by Pegasus on Mon Jun 16, 2008 at 10:17:14 AM EST
    Very good for the country, although not necessarily for the Democratic party.  I just thought you were making a pretty strange point up there about Democrats being afraid of success or something.

    We will see how it plays out. (3.00 / 2) (#49)
    by Salo on Mon Jun 16, 2008 at 10:27:10 AM EST
    And yes the Dems were/are fearful of success--or of successful processes that develop into reform. Congressional Dems made sure we couldn't have another behemoth like FDR because they backed term limits for the POTUS. Clinton would have crushed Bush in 2000 for example. ON FDR-- for many dems who backed the amendment he was too much of a Dynasty and his reforms were too far reaching.  

    term limits on the president (3.00 / 2) (#68)
    by Salo on Mon Jun 16, 2008 at 10:48:54 AM EST
    Have proven in the case of the transition from Clinton to a feeble man like Bush to have been a disaster.

    The Amendment wastes political talent.  America is enough of a Democracy to allow the career of a talented pol to die a natural death and not set an arbitrary limit.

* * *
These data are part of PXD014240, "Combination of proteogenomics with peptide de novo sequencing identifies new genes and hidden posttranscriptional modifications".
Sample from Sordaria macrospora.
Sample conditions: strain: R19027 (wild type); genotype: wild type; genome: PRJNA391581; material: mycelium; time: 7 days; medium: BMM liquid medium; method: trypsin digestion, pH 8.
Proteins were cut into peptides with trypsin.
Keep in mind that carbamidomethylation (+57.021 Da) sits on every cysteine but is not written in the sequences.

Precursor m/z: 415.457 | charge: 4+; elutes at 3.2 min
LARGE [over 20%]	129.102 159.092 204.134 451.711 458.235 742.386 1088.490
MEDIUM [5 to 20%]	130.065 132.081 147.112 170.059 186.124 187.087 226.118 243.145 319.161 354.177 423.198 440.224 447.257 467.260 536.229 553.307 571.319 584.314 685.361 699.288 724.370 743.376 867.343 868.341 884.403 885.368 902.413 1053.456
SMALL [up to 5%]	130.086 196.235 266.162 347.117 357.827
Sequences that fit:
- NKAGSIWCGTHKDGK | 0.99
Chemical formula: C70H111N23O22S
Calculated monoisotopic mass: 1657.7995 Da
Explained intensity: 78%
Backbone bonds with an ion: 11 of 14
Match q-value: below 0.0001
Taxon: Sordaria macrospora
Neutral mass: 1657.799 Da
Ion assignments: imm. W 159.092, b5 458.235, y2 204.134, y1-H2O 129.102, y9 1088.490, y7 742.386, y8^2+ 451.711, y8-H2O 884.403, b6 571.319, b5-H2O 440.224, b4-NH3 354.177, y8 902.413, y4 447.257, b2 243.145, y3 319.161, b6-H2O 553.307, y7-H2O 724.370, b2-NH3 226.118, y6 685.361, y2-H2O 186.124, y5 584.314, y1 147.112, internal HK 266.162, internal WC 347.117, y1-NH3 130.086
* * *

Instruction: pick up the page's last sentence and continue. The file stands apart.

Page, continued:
Speaking for myself only.


    Power corrupts and absolute power corrupts (5.00 / 2) (#76)
    by samtaylor2 on Mon Jun 16, 2008 at 10:58:57 AM EST
    absolutely.  Term limits (over the long term), I think are probably very good.

    Statement number one has nothing to do (5.00 / 2) (#82)
    by tree on Mon Jun 16, 2008 at 11:11:28 AM EST
    statement number two. No elected official in the US has absolute power.

    There's an unintended and unforeseen negative to term limits. If you are term limited out of your elected office it pretty much guarantees that you will have to find other employment after your terms are up. The most likely and easiest job to get would be working for those who lobby elected officials. Therefore term limits make it more likely that elected officials would be more receptive to lobbyists, realizing that they may need a job from these firms after they leave elected office. Its happened a lot, and never to the public's benefit.